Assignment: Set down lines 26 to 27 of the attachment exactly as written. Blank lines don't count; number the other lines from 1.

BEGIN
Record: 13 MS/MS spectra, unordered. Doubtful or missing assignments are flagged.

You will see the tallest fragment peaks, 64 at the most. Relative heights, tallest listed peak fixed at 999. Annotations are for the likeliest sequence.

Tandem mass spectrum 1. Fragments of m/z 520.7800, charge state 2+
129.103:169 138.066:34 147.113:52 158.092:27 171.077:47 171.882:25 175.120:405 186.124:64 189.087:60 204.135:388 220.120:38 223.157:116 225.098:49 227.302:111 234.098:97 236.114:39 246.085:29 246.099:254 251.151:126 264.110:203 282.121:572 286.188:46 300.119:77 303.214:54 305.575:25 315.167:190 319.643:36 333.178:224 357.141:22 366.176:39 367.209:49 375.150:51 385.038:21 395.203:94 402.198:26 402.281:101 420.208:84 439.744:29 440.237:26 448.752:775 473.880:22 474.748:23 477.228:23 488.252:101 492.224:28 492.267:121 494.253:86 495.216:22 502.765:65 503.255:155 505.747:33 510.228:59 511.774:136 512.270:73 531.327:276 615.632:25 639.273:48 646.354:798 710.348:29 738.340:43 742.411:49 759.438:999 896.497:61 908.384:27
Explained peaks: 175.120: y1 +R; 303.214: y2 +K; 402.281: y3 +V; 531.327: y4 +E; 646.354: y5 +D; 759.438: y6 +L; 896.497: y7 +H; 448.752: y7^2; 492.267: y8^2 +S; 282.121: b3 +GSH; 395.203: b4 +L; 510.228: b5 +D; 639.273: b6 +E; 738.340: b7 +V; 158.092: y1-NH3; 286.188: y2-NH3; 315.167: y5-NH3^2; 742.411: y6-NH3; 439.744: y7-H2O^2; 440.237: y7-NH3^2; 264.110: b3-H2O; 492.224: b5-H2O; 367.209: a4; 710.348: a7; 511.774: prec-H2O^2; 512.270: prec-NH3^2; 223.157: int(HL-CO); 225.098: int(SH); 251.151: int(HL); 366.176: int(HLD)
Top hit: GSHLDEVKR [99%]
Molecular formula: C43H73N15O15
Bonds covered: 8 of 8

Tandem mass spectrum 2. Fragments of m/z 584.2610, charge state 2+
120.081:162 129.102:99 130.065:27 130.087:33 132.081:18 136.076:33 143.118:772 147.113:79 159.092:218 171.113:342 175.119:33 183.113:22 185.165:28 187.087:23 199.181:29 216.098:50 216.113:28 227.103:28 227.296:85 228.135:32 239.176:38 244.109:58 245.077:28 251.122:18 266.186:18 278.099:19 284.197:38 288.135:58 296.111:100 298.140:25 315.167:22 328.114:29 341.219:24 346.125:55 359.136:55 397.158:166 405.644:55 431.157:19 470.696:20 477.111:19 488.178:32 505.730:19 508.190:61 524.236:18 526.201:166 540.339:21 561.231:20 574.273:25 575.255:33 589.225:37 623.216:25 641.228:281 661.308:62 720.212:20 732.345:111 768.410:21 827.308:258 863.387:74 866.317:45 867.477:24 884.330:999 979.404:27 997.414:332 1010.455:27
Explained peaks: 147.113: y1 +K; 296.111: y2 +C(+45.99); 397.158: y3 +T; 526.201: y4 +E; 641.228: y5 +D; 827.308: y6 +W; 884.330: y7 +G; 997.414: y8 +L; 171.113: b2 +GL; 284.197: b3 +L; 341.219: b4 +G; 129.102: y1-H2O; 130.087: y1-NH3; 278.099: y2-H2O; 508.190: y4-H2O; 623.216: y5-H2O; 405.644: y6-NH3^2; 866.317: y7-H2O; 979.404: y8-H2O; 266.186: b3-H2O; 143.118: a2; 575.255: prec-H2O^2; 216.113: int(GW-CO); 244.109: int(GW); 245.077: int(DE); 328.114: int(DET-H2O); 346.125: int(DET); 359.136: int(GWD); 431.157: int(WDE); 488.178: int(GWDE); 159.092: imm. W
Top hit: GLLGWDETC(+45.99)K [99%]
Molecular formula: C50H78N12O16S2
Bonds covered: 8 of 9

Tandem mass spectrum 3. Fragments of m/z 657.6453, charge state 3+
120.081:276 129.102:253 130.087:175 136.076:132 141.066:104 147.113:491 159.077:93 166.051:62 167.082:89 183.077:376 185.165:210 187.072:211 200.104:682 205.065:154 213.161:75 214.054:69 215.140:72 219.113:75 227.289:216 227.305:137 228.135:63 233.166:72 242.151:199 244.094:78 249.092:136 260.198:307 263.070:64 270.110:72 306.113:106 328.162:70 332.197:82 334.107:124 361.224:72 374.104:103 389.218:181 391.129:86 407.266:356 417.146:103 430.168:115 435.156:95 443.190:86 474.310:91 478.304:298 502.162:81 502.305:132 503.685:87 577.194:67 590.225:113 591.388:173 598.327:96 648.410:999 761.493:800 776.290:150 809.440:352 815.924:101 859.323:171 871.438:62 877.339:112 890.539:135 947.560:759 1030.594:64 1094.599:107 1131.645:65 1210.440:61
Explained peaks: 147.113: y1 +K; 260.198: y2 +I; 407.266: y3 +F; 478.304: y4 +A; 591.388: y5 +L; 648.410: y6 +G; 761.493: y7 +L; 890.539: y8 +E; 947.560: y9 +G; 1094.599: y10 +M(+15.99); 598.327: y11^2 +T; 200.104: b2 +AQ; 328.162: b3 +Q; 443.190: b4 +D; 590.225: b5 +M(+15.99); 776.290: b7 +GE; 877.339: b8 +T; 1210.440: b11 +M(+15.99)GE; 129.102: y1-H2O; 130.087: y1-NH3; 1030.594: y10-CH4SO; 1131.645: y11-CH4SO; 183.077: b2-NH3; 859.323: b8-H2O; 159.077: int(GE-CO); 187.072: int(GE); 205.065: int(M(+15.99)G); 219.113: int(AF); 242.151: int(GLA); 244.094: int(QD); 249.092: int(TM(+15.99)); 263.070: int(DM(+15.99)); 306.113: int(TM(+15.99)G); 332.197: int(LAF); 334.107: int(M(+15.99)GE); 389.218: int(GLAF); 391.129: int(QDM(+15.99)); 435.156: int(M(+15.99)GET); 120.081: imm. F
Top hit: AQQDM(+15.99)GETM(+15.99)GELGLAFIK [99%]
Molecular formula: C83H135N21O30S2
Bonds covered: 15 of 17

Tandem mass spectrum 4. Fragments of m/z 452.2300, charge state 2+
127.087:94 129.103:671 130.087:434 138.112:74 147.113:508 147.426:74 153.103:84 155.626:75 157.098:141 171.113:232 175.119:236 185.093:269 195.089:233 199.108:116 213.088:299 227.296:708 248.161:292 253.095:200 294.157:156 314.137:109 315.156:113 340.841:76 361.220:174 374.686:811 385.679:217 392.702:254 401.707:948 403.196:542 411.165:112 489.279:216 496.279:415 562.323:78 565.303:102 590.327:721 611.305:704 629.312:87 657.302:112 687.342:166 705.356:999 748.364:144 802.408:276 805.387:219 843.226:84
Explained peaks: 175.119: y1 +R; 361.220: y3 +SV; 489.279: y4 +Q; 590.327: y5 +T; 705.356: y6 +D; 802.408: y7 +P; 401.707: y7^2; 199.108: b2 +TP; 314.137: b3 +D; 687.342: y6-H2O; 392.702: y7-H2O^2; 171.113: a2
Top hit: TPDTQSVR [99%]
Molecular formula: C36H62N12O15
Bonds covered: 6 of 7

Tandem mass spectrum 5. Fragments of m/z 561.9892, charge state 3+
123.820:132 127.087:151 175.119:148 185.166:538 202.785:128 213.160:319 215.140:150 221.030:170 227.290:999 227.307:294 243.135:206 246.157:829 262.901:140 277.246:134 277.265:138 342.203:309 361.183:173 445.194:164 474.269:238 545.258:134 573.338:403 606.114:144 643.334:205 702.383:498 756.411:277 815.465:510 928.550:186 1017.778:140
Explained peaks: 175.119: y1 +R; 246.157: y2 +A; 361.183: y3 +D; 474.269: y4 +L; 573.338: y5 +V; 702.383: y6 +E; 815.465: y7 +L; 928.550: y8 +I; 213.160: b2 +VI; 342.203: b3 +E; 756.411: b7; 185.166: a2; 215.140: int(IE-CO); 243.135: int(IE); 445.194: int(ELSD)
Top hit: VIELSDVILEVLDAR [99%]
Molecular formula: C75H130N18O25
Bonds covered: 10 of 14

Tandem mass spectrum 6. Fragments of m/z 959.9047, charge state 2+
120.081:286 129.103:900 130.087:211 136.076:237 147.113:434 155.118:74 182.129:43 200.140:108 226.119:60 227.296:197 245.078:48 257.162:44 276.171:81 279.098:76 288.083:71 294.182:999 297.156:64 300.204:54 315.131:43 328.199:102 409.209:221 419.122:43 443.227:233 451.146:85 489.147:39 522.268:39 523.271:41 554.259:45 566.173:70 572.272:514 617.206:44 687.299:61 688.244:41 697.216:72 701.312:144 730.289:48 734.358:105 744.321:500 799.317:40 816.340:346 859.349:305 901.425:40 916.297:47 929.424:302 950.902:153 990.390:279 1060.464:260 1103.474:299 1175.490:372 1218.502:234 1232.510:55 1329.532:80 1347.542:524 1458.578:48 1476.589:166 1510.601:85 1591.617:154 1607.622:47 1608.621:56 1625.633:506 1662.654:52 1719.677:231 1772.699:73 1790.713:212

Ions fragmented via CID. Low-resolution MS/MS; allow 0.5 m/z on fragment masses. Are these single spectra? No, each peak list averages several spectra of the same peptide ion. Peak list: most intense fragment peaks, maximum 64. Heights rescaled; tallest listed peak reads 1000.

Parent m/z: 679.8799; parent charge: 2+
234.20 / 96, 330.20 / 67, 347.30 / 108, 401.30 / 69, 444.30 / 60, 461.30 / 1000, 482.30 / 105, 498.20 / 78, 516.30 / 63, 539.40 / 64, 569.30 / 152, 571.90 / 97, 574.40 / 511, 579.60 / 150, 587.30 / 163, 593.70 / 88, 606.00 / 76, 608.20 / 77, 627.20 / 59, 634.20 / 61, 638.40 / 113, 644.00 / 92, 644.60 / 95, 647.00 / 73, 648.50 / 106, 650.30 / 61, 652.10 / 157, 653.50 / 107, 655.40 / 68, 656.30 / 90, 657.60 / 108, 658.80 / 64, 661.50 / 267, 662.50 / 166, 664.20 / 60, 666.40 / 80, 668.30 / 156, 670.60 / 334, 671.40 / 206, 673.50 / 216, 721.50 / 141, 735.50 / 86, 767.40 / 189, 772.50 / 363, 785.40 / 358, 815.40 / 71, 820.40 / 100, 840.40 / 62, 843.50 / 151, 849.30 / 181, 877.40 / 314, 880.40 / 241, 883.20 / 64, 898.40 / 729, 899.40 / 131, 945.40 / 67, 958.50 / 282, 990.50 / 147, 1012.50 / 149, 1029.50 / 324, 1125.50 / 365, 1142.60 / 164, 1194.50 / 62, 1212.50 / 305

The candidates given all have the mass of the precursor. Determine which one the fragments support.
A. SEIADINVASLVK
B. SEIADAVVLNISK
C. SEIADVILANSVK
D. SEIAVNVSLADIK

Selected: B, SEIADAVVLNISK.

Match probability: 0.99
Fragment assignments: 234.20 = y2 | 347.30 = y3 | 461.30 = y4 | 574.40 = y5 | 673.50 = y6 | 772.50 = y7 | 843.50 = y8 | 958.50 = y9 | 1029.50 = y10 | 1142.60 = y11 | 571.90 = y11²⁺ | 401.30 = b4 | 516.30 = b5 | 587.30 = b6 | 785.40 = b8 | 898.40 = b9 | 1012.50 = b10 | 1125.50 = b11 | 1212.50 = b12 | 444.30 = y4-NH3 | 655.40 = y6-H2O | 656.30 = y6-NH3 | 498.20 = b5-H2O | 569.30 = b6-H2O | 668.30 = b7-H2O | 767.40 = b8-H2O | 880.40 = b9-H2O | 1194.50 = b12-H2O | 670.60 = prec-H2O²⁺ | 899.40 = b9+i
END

Bonds covered: 6 of 7

Tandem mass spectrum 5. Fragments of m/z 561.9892, charge state 3+